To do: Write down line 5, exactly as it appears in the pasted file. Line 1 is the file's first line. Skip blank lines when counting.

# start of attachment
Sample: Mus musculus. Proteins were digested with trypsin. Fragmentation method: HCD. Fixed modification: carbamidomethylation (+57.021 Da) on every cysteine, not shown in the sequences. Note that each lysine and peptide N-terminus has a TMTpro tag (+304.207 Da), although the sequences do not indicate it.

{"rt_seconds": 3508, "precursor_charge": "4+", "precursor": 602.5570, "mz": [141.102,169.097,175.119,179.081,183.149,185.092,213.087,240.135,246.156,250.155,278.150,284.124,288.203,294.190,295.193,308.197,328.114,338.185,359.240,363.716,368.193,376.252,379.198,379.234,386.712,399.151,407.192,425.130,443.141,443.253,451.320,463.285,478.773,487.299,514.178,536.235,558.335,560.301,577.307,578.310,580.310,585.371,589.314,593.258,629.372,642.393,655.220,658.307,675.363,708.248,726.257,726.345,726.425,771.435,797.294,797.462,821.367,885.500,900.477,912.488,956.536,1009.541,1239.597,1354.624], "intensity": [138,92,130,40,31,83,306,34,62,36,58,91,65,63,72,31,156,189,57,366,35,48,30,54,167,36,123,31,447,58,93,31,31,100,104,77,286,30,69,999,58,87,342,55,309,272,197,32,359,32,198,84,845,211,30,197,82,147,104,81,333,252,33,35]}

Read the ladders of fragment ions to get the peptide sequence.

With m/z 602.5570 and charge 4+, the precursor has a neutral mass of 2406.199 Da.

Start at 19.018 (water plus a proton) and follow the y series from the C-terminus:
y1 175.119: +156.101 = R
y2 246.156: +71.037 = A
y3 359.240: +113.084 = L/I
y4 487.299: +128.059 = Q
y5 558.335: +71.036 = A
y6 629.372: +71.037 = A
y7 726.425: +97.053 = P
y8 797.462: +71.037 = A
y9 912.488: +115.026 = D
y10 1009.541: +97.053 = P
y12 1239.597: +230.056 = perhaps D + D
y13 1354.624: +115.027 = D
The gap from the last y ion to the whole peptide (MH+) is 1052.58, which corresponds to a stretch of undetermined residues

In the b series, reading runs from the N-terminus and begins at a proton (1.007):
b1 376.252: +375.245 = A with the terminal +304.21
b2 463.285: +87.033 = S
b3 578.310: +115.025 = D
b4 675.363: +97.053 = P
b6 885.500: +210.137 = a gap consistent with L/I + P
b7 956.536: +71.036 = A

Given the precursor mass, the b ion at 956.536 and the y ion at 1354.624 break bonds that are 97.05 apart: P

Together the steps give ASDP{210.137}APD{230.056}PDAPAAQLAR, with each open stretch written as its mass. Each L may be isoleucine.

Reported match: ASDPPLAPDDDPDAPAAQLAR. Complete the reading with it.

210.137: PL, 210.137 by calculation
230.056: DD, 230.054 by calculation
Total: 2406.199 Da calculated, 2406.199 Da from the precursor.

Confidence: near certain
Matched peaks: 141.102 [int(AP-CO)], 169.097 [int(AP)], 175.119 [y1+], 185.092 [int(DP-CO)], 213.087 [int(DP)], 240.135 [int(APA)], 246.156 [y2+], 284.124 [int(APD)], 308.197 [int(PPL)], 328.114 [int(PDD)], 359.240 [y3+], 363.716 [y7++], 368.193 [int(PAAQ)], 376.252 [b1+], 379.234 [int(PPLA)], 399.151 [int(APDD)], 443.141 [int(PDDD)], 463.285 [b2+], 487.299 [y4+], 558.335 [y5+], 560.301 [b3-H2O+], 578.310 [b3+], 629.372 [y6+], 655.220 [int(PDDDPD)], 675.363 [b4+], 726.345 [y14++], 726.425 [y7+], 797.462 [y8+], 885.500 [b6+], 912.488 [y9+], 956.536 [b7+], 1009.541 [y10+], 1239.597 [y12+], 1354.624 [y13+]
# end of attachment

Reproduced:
Start at 19.018 (water plus a proton) and follow the y series from the C-terminus: